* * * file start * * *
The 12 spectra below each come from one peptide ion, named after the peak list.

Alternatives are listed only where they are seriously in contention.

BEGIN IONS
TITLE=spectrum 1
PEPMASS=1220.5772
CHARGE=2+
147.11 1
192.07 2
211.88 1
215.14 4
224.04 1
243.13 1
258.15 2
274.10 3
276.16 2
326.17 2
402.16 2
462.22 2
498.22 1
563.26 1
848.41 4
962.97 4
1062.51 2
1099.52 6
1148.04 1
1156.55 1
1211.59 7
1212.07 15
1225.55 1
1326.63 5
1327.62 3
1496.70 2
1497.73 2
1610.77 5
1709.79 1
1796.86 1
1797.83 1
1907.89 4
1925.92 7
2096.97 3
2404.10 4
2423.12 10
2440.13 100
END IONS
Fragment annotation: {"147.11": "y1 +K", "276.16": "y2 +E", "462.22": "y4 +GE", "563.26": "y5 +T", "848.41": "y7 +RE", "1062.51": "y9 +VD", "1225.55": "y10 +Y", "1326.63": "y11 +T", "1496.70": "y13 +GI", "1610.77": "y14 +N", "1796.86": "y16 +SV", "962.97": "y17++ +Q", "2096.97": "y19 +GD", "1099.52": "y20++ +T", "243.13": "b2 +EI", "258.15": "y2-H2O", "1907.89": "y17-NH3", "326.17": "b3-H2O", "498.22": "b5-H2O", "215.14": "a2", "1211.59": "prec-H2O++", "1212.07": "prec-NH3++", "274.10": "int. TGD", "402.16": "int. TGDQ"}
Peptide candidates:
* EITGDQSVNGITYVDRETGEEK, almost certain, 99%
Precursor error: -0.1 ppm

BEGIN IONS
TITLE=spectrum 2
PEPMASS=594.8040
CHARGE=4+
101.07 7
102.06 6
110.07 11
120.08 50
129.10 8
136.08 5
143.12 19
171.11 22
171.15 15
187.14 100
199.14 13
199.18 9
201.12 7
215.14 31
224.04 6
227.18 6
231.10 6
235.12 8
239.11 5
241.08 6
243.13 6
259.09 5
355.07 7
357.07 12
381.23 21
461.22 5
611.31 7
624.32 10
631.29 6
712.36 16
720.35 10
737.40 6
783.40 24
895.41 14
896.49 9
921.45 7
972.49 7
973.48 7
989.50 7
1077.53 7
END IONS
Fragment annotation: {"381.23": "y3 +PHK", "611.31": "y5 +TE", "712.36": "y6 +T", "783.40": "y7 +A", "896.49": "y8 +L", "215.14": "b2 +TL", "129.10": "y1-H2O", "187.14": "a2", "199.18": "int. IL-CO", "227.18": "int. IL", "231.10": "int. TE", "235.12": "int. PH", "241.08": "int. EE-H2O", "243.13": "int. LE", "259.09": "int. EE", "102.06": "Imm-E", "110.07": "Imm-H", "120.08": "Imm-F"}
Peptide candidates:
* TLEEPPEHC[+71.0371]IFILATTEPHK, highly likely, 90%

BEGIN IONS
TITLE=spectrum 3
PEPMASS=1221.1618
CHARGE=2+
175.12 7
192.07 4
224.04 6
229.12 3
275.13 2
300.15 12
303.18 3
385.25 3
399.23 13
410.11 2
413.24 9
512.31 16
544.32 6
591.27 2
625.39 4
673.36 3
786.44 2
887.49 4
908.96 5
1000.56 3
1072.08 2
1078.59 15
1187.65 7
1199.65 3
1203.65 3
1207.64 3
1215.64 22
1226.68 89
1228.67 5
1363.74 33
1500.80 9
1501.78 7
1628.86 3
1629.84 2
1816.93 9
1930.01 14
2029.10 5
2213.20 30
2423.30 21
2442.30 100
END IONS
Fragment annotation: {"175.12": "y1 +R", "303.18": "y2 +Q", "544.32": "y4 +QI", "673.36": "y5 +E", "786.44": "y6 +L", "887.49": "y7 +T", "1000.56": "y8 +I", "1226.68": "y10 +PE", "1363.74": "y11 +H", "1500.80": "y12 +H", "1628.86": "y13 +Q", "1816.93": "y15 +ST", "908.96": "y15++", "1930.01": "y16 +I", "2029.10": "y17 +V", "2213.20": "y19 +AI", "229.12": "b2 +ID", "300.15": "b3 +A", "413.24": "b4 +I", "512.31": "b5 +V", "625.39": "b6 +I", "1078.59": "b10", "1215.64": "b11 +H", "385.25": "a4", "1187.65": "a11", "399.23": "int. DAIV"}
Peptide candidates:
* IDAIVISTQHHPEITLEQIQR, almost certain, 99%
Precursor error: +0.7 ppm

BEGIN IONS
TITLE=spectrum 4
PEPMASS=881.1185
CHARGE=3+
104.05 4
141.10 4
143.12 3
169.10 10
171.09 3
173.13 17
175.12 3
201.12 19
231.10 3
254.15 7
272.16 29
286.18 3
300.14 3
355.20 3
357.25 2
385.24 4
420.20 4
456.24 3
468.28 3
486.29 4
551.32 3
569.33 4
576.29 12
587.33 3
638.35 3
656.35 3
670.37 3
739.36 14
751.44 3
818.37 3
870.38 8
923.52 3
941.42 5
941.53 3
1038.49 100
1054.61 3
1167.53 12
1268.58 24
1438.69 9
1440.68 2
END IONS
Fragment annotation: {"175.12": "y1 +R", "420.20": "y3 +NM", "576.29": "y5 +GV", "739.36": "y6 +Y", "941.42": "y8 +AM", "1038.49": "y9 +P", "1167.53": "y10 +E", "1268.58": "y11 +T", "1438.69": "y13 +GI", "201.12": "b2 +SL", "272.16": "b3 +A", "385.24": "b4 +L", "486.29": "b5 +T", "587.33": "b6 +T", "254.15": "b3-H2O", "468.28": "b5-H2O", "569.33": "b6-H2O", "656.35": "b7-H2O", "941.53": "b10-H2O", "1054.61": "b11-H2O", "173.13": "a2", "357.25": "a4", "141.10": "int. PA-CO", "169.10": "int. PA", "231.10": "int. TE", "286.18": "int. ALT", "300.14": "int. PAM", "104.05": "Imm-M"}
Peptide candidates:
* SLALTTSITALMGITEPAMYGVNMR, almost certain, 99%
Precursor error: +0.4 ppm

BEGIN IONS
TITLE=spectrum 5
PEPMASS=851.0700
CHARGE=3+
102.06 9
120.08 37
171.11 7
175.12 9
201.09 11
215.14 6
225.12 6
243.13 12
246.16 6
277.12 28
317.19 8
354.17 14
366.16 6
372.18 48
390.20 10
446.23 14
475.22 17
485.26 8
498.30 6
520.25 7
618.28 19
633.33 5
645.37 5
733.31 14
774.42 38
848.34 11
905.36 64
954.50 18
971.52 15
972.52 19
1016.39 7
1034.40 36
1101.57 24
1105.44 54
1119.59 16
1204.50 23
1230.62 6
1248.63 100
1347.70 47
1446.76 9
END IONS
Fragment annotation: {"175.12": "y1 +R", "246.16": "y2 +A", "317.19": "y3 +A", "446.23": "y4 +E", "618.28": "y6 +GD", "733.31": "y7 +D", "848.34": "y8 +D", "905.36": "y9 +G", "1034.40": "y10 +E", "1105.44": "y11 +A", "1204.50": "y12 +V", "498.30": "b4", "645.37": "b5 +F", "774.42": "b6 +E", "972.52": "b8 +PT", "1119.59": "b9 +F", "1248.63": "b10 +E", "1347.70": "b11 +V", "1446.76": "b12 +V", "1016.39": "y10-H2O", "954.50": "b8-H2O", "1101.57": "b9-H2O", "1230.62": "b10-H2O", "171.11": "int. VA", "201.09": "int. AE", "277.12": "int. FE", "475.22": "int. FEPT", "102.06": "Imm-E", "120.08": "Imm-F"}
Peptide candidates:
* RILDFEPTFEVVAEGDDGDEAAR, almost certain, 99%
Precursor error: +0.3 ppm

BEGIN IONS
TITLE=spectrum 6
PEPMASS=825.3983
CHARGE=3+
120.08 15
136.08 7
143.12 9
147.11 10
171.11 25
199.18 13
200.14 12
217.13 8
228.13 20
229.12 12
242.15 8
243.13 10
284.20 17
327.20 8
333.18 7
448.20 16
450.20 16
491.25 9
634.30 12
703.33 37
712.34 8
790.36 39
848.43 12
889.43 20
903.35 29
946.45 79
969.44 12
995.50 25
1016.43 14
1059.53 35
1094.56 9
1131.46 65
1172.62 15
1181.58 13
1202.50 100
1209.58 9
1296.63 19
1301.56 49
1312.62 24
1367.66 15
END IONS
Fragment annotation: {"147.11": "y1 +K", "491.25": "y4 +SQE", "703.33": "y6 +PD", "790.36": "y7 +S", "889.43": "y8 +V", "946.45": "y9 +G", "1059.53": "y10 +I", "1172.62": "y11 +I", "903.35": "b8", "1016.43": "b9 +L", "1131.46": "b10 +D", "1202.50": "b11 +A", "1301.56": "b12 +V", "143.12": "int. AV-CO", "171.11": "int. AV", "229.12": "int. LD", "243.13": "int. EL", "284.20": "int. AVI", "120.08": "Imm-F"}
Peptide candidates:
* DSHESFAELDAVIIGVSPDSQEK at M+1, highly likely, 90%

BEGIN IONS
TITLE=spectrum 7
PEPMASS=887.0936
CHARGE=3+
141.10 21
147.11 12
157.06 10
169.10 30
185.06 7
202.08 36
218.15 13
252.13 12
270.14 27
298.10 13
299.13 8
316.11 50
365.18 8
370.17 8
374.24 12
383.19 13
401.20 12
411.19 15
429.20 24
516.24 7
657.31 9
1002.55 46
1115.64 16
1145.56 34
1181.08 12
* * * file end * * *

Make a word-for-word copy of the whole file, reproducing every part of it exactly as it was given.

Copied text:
The 12 spectra below each come from one peptide ion, named after the peak list.

Alternatives are listed only where they are seriously in contention.

BEGIN IONS
TITLE=spectrum 1
PEPMASS=1220.5772
CHARGE=2+
147.11 1
192.07 2
211.88 1
215.14 4
224.04 1
243.13 1
258.15 2
274.10 3
276.16 2
326.17 2
402.16 2
462.22 2
498.22 1
563.26 1
848.41 4
962.97 4
1062.51 2
1099.52 6
1148.04 1
1156.55 1
1211.59 7
1212.07 15
1225.55 1
1326.63 5
1327.62 3
1496.70 2
1497.73 2
1610.77 5
1709.79 1
1796.86 1
1797.83 1
1907.89 4
1925.92 7
2096.97 3
2404.10 4
2423.12 10
2440.13 100
END IONS
Fragment annotation: {"147.11": "y1 +K", "276.16": "y2 +E", "462.22": "y4 +GE", "563.26": "y5 +T", "848.41": "y7 +RE", "1062.51": "y9 +VD", "1225.55": "y10 +Y", "1326.63": "y11 +T", "1496.70": "y13 +GI", "1610.77": "y14 +N", "1796.86": "y16 +SV", "962.97": "y17++ +Q", "2096.97": "y19 +GD", "1099.52": "y20++ +T", "243.13": "b2 +EI", "258.15": "y2-H2O", "1907.89": "y17-NH3", "326.17": "b3-H2O", "498.22": "b5-H2O", "215.14": "a2", "1211.59": "prec-H2O++", "1212.07": "prec-NH3++", "274.10": "int. TGD", "402.16": "int. TGDQ"}
Peptide candidates:
* EITGDQSVNGITYVDRETGEEK, almost certain, 99%
Precursor error: -0.1 ppm

BEGIN IONS
TITLE=spectrum 2
PEPMASS=594.8040
CHARGE=4+
101.07 7
102.06 6
110.07 11
120.08 50
129.10 8
136.08 5
143.12 19
171.11 22
171.15 15
187.14 100
199.14 13
199.18 9
201.12 7
215.14 31
224.04 6
227.18 6
231.10 6
235.12 8
239.11 5
241.08 6
243.13 6
259.09 5
355.07 7
357.07 12
381.23 21
461.22 5
611.31 7
624.32 10
631.29 6
712.36 16
720.35 10
737.40 6
783.40 24
895.41 14
896.49 9
921.45 7
972.49 7
973.48 7
989.50 7
1077.53 7
END IONS
Fragment annotation: {"381.23": "y3 +PHK", "611.31": "y5 +TE", "712.36": "y6 +T", "783.40": "y7 +A", "896.49": "y8 +L", "215.14": "b2 +TL", "129.10": "y1-H2O", "187.14": "a2", "199.18": "int. IL-CO", "227.18": "int. IL", "231.10": "int. TE", "235.12": "int. PH", "241.08": "int. EE-H2O", "243.13": "int. LE", "259.09": "int. EE", "102.06": "Imm-E", "110.07": "Imm-H", "120.08": "Imm-F"}
Peptide candidates:
* TLEEPPEHC[+71.0371]IFILATTEPHK, highly likely, 90%

BEGIN IONS
TITLE=spectrum 3
PEPMASS=1221.1618
CHARGE=2+
175.12 7
192.07 4
224.04 6
229.12 3
275.13 2
300.15 12
303.18 3
385.25 3
399.23 13
410.11 2
413.24 9
512.31 16
544.32 6
591.27 2
625.39 4
673.36 3
786.44 2
887.49 4
908.96 5
1000.56 3
1072.08 2
1078.59 15
1187.65 7
1199.65 3
1203.65 3
1207.64 3
1215.64 22
1226.68 89
1228.67 5
1363.74 33
1500.80 9
1501.78 7
1628.86 3
1629.84 2
1816.93 9
1930.01 14
2029.10 5
2213.20 30
2423.30 21
2442.30 100
END IONS
Fragment annotation: {"175.12": "y1 +R", "303.18": "y2 +Q", "544.32": "y4 +QI", "673.36": "y5 +E", "786.44": "y6 +L", "887.49": "y7 +T", "1000.56": "y8 +I", "1226.68": "y10 +PE", "1363.74": "y11 +H", "1500.80": "y12 +H", "1628.86": "y13 +Q", "1816.93": "y15 +ST", "908.96": "y15++", "1930.01": "y16 +I", "2029.10": "y17 +V", "2213.20": "y19 +AI", "229.12": "b2 +ID", "300.15": "b3 +A", "413.24": "b4 +I", "512.31": "b5 +V", "625.39": "b6 +I", "1078.59": "b10", "1215.64": "b11 +H", "385.25": "a4", "1187.65": "a11", "399.23": "int. DAIV"}
Peptide candidates:
* IDAIVISTQHHPEITLEQIQR, almost certain, 99%
Precursor error: +0.7 ppm

BEGIN IONS
TITLE=spectrum 4
PEPMASS=881.1185
CHARGE=3+
104.05 4
141.10 4
143.12 3
169.10 10
171.09 3
173.13 17
175.12 3
201.12 19
231.10 3
254.15 7
272.16 29
286.18 3
300.14 3
355.20 3
357.25 2
385.24 4
420.20 4
456.24 3
468.28 3
486.29 4
551.32 3
569.33 4
576.29 12
587.33 3
638.35 3
656.35 3
670.37 3
739.36 14
751.44 3
818.37 3
870.38 8
923.52 3
941.42 5
941.53 3
1038.49 100
1054.61 3
1167.53 12
1268.58 24
1438.69 9
1440.68 2
END IONS
Fragment annotation: {"175.12": "y1 +R", "420.20": "y3 +NM", "576.29": "y5 +GV", "739.36": "y6 +Y", "941.42": "y8 +AM", "1038.49": "y9 +P", "1167.53": "y10 +E", "1268.58": "y11 +T", "1438.69": "y13 +GI", "201.12": "b2 +SL", "272.16": "b3 +A", "385.24": "b4 +L", "486.29": "b5 +T", "587.33": "b6 +T", "254.15": "b3-H2O", "468.28": "b5-H2O", "569.33": "b6-H2O", "656.35": "b7-H2O", "941.53": "b10-H2O", "1054.61": "b11-H2O", "173.13": "a2", "357.25": "a4", "141.10": "int. PA-CO", "169.10": "int. PA", "231.10": "int. TE", "286.18": "int. ALT", "300.14": "int. PAM", "104.05": "Imm-M"}
Peptide candidates:
* SLALTTSITALMGITEPAMYGVNMR, almost certain, 99%
Precursor error: +0.4 ppm

BEGIN IONS
TITLE=spectrum 5
PEPMASS=851.0700
CHARGE=3+
102.06 9
120.08 37
171.11 7
175.12 9
201.09 11
215.14 6
225.12 6
243.13 12
246.16 6
277.12 28
317.19 8
354.17 14
366.16 6
372.18 48
390.20 10
446.23 14
475.22 17
485.26 8
498.30 6
520.25 7
618.28 19
633.33 5
645.37 5
733.31 14
774.42 38
848.34 11
905.36 64
954.50 18
971.52 15
972.52 19
1016.39 7
1034.40 36
1101.57 24
1105.44 54
1119.59 16
1204.50 23
1230.62 6
1248.63 100
1347.70 47
1446.76 9
END IONS
Fragment annotation: {"175.12": "y1 +R", "246.16": "y2 +A", "317.19": "y3 +A", "446.23": "y4 +E", "618.28": "y6 +GD", "733.31": "y7 +D", "848.34": "y8 +D", "905.36": "y9 +G", "1034.40": "y10 +E", "1105.44": "y11 +A", "1204.50": "y12 +V", "498.30": "b4", "645.37": "b5 +F", "774.42": "b6 +E", "972.52": "b8 +PT", "1119.59": "b9 +F", "1248.63": "b10 +E", "1347.70": "b11 +V", "1446.76": "b12 +V", "1016.39": "y10-H2O", "954.50": "b8-H2O", "1101.57": "b9-H2O", "1230.62": "b10-H2O", "171.11": "int. VA", "201.09": "int. AE", "277.12": "int. FE", "475.22": "int. FEPT", "102.06": "Imm-E", "120.08": "Imm-F"}
Peptide candidates:
* RILDFEPTFEVVAEGDDGDEAAR, almost certain, 99%
Precursor error: +0.3 ppm

BEGIN IONS
TITLE=spectrum 6
PEPMASS=825.3983
CHARGE=3+
120.08 15
136.08 7
143.12 9
147.11 10
171.11 25
199.18 13
200.14 12
217.13 8
228.13 20
229.12 12
242.15 8
243.13 10
284.20 17
327.20 8
333.18 7
448.20 16
450.20 16
491.25 9
634.30 12
703.33 37
712.34 8
790.36 39
848.43 12
889.43 20
903.35 29
946.45 79
969.44 12
995.50 25
1016.43 14
1059.53 35
1094.56 9
1131.46 65
1172.62 15
1181.58 13
1202.50 100
1209.58 9
1296.63 19
1301.56 49
1312.62 24
1367.66 15
END IONS
Fragment annotation: {"147.11": "y1 +K", "491.25": "y4 +SQE", "703.33": "y6 +PD", "790.36": "y7 +S", "889.43": "y8 +V", "946.45": "y9 +G", "1059.53": "y10 +I", "1172.62": "y11 +I", "903.35": "b8", "1016.43": "b9 +L", "1131.46": "b10 +D", "1202.50": "b11 +A", "1301.56": "b12 +V", "143.12": "int. AV-CO", "171.11": "int. AV", "229.12": "int. LD", "243.13": "int. EL", "284.20": "int. AVI", "120.08": "Imm-F"}
Peptide candidates:
* DSHESFAELDAVIIGVSPDSQEK at M+1, highly likely, 90%

BEGIN IONS
TITLE=spectrum 7
PEPMASS=887.0936
CHARGE=3+
141.10 21
147.11 12
157.06 10
169.10 30
185.06 7
202.08 36
218.15 13
252.13 12
270.14 27
298.10 13
299.13 8
316.11 50
365.18 8
370.17 8
374.24 12
383.19 13
401.20 12
411.19 15
429.20 24
516.24 7
657.31 9
1002.55 46
1115.64 16
1145.56 34
1181.08 12